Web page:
The debate on what makes the best way to close a bottle of wine seems to be an ongoing one with the major divide between the camps of cork versus screw cap, not to mention a few other options along the way. Let’s take a closer look at the story behind screw caps.
It might be surprising to know that the first screw cap was patented in 1889 and was initially used for whiskey. It is difficult to know when screw caps were first used for wine, but the first closures were of poor quality which stunted the uptake until significant innovations in the late 1950s. This ushered in a new closure built from multiple layers with an aluminium alloy exterior and an expandible liner disk that created the seal.
This original seal kept the bottle airtight which meant there was no transfer of oxygen that is believed to help the wine age. This was celebrated by modernists that were keen to experience a wine aged isolated from oxidation (exposure to oxygen) while the traditionalists criticised this fact. Over time the screw cap has evolved, most significantly in that the liner disk can now allow the minuscule transfer of oxygen over time to mimic the traditional aging of a bottle of wine.
Some of the most significant benefits of a screw cap is that it eliminates the potential of TCA tainting a wine from contaminated corks. TCA, short for 2,4,6-trichloroanisole, is a natural forming compound in corks and can cause a wine to lose its flavour and be left with a musty aroma, in severe cases leaving the wine undrinkable. Whilst harmless to people, except for evoking displeasure, TCA is a major contributor to bottle variation, and it is only known if a bottle is infected once opened. Additionally, with screw caps, there is no concern about ageing wines for 15 or more years, where corks elasticity starts to breakdown causing the bottle to leak. On a similar note, screw capped wines can be stored standing upright since there is no need to stop the cork from drying out and leaking, offering greater storage flexibility.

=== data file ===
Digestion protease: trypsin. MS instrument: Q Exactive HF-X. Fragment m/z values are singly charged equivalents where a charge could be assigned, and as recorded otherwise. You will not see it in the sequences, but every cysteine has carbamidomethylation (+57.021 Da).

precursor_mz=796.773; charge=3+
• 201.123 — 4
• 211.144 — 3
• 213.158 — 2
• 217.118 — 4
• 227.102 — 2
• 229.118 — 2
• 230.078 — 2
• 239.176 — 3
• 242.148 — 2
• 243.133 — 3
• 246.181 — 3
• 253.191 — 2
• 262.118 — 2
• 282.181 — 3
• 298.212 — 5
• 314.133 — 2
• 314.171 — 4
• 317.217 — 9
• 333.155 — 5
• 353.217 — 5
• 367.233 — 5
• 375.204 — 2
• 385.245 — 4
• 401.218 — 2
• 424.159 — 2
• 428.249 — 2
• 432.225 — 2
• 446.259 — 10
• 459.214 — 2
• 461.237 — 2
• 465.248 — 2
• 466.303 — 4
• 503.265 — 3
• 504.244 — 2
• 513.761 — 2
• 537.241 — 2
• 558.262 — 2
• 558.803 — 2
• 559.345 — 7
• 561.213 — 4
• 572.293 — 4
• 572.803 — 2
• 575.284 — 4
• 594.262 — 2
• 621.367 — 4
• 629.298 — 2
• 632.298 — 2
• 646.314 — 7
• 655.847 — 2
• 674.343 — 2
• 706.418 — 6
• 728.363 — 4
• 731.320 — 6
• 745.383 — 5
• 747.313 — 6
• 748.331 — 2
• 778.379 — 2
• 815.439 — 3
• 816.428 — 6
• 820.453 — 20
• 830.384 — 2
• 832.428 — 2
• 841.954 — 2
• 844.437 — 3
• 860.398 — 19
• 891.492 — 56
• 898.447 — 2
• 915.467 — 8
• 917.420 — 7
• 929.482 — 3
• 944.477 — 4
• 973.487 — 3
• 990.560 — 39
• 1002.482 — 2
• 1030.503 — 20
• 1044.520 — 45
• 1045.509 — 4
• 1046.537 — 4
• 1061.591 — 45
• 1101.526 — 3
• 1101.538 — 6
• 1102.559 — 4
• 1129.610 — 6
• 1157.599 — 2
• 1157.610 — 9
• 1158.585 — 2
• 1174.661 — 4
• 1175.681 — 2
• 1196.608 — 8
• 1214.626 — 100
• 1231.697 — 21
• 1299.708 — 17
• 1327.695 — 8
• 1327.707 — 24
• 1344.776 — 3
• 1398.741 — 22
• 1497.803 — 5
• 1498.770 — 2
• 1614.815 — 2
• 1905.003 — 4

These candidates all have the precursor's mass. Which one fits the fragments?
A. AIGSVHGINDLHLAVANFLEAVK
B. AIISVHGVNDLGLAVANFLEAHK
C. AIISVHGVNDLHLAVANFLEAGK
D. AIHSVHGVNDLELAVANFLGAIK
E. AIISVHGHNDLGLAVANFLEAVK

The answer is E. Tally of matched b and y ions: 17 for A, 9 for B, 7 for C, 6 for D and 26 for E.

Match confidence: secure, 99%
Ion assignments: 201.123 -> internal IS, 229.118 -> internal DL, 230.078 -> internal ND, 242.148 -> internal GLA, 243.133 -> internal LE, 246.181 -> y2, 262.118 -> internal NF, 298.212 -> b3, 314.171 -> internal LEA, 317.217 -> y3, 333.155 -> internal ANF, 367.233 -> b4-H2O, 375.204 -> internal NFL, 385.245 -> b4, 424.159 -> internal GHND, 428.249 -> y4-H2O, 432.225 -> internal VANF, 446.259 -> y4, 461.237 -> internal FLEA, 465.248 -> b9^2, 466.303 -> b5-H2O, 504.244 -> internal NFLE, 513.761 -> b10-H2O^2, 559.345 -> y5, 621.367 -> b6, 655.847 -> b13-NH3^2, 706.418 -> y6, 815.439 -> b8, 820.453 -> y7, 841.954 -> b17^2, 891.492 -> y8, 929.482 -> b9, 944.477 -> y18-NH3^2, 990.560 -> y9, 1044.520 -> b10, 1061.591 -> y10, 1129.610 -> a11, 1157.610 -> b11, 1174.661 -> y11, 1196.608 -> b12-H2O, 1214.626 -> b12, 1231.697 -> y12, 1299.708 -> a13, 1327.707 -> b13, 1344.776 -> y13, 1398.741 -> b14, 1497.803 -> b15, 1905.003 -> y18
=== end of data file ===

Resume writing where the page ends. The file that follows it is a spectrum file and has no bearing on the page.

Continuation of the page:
The Ken Forrester Petit, Reserve and Icon ranges are all topped with screw caps that are selected to meet the needs of the wine. While the Sparkle Horse and T Noble Late Harvest are under traditional cork. For something outside of this traditional closure debate, have a look at the Silver Rose 2021 which has been topped with a glass stopper called a Vinolok.
With the advances in technology and quality assurance, there is a quality screw cap for every need. Across the Ken Forester ranges the ideal closure has been selected for the benefit of the wine and your enjoyment.